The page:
It’s surprising that so many people vote in Hawaii, rather than so few.

A familiar low-turnout scolding here goes, “no vote no grumble.”

It may be fairer to say, “no vote no shame.”

Because when you come right down to it, there is almost no reason for people in Hawaii to vote in the 2018 mid-terms.

Makeup artist works on Gov David Ige before the iive gubernatorial debate with challenger Andria Tupuola at right.

Gov David Ige gets a cosmetic touch-up before his Monday night debate with state Rep. Andria Tupola, his Republican challenger who is far behind in the polls.

Cory Lum/Civil Beat

Georgia has an amazing governor’s race that’s too close to call. Same with Wisconsin. Nationally, there are crucial congressional  races that will likely determine which party controls the House of Representatives.

Hawaii? We have a governor’s race with the incumbent leading by three touchdowns.

I bet that you can’t even name Congresswoman Tulsi Gabbard’s and Sen. Mazie Hirono’s GOP opponents, a couple of unknown guys named Ron and Brian.

Candidates in almost half of the state Senate races and one-third of the House districts are unopposed.

So that leaves a couple of Honolulu City Council races and other local contests on neighbor islands.

And maybe the ConCon vote, which is not likely to stir up that much interest.

The four counties each have charter amendments on the ballot. Did you even know this? You really think these are going to entice people to vote?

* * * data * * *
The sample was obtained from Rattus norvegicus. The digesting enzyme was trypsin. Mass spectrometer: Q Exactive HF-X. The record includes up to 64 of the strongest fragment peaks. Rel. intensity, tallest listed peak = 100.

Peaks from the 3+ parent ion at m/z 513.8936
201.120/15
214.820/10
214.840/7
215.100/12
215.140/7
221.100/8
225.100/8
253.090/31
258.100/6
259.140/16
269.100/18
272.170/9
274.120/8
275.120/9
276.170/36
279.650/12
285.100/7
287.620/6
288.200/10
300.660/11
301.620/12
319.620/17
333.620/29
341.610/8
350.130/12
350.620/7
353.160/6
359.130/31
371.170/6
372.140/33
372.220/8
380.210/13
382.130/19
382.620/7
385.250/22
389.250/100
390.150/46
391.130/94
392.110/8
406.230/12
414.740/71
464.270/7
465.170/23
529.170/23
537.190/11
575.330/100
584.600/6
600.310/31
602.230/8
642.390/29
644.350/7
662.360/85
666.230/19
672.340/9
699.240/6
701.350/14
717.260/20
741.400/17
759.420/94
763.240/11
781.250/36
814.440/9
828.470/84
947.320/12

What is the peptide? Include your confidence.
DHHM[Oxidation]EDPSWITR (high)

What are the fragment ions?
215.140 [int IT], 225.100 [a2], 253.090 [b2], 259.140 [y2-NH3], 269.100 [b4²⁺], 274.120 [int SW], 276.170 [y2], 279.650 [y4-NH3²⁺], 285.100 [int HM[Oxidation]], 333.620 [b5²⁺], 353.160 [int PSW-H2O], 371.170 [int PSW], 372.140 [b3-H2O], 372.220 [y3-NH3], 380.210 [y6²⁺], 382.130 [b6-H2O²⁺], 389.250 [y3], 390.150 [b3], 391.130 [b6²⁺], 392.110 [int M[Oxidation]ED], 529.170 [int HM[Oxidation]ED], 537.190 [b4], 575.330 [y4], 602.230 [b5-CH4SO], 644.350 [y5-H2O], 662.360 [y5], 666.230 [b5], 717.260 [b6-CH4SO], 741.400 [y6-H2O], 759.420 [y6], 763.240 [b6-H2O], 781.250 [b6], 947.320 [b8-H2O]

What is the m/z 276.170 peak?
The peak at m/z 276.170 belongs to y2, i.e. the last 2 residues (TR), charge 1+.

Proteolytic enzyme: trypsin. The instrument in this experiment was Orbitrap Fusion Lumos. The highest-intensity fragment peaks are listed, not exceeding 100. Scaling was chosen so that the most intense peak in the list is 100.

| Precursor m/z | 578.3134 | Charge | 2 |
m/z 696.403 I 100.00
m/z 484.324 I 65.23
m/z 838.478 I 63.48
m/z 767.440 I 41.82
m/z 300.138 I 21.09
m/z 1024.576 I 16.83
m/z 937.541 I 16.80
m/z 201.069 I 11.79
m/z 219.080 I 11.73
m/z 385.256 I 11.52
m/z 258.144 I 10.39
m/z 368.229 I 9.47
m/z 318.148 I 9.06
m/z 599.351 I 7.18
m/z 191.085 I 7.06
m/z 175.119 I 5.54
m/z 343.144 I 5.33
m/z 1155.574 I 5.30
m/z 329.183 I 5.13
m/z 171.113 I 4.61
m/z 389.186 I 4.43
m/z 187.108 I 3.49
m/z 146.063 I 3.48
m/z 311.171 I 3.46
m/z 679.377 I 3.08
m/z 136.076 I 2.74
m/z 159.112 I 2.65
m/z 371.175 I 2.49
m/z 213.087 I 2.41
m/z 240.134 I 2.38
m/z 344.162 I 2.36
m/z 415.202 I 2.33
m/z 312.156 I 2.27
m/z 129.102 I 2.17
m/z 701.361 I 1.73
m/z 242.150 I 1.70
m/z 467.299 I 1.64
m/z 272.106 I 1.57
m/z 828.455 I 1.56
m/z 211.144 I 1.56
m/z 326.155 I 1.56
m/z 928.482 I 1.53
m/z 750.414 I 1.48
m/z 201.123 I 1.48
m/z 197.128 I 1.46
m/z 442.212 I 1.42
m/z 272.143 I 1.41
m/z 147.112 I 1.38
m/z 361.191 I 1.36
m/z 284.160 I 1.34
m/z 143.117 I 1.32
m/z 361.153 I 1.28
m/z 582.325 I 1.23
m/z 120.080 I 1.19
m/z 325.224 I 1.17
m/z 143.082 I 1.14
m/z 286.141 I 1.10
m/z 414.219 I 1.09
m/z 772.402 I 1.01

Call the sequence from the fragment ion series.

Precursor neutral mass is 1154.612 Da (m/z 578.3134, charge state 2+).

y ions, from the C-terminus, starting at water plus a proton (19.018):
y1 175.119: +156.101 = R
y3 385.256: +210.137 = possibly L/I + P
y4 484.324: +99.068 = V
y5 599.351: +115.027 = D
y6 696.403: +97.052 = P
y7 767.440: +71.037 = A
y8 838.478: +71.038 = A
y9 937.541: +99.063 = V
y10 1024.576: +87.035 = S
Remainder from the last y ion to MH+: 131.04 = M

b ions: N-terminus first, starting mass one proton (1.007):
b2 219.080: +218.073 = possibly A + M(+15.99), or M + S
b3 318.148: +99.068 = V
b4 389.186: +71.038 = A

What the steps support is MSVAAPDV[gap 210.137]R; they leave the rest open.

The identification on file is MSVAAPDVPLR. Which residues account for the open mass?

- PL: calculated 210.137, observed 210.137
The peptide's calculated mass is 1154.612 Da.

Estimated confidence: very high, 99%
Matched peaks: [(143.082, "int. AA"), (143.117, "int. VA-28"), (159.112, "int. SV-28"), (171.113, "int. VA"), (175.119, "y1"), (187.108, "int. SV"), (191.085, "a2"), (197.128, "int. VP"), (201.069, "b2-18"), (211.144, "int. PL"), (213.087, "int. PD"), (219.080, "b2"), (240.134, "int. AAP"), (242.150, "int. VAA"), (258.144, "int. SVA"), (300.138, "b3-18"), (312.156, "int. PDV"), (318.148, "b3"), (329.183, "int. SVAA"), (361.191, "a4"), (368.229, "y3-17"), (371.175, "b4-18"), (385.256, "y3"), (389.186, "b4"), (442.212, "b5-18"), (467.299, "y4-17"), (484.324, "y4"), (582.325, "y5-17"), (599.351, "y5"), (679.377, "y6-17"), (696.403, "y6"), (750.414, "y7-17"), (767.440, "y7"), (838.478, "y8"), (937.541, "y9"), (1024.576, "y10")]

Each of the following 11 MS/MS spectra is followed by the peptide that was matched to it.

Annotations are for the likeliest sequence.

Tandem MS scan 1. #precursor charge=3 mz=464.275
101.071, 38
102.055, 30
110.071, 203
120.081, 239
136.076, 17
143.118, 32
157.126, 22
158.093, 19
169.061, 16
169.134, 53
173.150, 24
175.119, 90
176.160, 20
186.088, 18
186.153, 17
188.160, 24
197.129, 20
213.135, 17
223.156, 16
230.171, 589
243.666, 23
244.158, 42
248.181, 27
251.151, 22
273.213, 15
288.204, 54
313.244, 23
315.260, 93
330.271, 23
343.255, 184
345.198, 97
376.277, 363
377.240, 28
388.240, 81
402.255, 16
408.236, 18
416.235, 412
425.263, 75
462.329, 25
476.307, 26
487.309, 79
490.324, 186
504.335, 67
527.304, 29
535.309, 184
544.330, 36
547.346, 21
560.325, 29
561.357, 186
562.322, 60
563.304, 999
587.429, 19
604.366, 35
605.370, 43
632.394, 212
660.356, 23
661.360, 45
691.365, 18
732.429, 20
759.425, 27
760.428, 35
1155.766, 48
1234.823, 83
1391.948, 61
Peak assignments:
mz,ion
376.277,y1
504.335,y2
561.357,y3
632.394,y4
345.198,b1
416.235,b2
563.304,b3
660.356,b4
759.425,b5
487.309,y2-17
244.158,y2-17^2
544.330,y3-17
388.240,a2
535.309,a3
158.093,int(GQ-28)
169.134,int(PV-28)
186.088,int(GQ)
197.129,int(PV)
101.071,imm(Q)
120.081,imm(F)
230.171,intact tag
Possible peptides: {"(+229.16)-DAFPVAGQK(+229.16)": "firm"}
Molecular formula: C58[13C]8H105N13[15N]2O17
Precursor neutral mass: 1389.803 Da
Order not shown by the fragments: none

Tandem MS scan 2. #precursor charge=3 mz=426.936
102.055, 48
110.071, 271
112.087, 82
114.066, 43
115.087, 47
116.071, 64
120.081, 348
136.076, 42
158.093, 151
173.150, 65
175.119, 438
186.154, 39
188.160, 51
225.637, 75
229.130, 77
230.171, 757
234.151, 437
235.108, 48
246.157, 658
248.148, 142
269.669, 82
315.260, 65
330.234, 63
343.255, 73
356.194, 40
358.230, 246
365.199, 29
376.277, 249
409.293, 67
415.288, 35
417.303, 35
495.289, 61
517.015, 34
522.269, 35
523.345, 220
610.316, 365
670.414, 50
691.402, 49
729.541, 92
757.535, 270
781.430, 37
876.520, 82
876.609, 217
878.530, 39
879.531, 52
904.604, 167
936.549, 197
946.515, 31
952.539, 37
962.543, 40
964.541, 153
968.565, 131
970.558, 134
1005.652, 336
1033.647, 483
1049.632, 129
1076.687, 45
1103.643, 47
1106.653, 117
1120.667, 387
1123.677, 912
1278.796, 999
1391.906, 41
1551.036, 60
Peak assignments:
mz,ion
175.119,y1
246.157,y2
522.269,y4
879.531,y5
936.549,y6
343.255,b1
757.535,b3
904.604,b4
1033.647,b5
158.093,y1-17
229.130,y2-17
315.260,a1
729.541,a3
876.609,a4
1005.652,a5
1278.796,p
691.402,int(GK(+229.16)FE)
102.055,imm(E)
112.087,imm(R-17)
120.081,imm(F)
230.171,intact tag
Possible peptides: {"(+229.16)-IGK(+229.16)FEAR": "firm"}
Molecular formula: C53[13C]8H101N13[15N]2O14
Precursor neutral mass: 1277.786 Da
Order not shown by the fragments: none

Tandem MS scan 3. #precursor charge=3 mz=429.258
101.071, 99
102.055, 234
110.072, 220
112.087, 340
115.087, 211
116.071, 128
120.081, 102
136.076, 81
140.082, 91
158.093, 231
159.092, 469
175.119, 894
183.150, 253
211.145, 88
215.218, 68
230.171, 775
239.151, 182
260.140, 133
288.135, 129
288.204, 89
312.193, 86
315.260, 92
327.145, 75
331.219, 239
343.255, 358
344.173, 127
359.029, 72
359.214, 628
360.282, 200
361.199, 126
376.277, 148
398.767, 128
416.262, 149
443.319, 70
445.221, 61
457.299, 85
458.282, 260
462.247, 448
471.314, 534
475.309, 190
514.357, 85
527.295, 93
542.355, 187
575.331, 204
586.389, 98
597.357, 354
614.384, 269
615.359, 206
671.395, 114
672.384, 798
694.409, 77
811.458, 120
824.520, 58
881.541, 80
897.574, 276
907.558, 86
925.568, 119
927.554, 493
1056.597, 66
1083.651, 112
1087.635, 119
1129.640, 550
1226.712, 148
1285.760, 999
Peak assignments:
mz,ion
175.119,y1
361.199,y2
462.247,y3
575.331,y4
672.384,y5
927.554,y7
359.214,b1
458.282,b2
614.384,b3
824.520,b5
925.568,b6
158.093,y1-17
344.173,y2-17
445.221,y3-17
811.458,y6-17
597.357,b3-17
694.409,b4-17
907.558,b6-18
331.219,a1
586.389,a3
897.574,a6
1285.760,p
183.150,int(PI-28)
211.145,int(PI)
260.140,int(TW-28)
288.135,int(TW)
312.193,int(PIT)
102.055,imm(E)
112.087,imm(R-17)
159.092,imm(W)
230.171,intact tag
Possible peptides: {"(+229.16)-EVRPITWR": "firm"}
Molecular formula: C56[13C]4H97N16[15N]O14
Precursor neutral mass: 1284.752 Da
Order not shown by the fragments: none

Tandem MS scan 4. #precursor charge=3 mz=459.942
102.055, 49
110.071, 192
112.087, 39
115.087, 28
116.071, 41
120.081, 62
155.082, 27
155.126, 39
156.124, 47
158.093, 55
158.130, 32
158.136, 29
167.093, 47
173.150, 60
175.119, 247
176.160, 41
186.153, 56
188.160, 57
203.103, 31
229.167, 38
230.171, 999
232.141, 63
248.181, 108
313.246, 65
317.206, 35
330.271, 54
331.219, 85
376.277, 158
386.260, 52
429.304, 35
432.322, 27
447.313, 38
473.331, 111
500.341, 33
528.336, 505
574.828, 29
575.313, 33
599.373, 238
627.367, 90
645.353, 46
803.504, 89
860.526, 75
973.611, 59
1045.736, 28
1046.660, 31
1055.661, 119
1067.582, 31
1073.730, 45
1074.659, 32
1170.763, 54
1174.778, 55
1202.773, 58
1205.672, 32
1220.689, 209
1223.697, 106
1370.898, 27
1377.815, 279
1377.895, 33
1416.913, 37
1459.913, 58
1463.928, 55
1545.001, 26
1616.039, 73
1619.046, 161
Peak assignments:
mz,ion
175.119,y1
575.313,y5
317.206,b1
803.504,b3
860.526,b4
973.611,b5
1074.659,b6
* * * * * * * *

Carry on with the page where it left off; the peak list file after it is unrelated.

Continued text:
Plenty good reasons for ho hum, like it or not.

Why vote at all?

There are reasons, but they create not so pretty a picture. The reasons that seem most compelling and fundamental to some turn out to be un-motivating to others.

But the main problem is that what many take as an act of faith about voting and democracy is an unrealistic, gilded, overly optimistic view of how democracy works.

The most common grandiose argument for voting is this: voting is, as John Oliver put it recently in his wonderful takedown of the GOP’s voter suppression project, “the cornerstone of democracy.”

It’s the cornerstone because, as the great political scientist Robert Dahl wrote, democracy depends on political equality; that is, the right to have a vote regardless of your status.

As John Oliver put it, all of us have the right to vote, even idiots.

Voting is a rickety cornerstone because it has far less impact on accountability than the theory suggests. Elections do not produce responsive government.

Voting, in this view, is the essential lubricant of democracy. Voters drive the politicians by holding them accountable.

And the right to choose is exactly what the Republicans’ outrageous, sanctimoniously hypocritical voter suppression laws are trying to negate.

They are depriving people of a fundamental right.

But having the right is not the same as making it work effectively. The cornerstone rationale ignores that crucial difference.

Voting is a rickety cornerstone because it has far less impact on accountability than the theory suggests. Elections do not produce responsive government.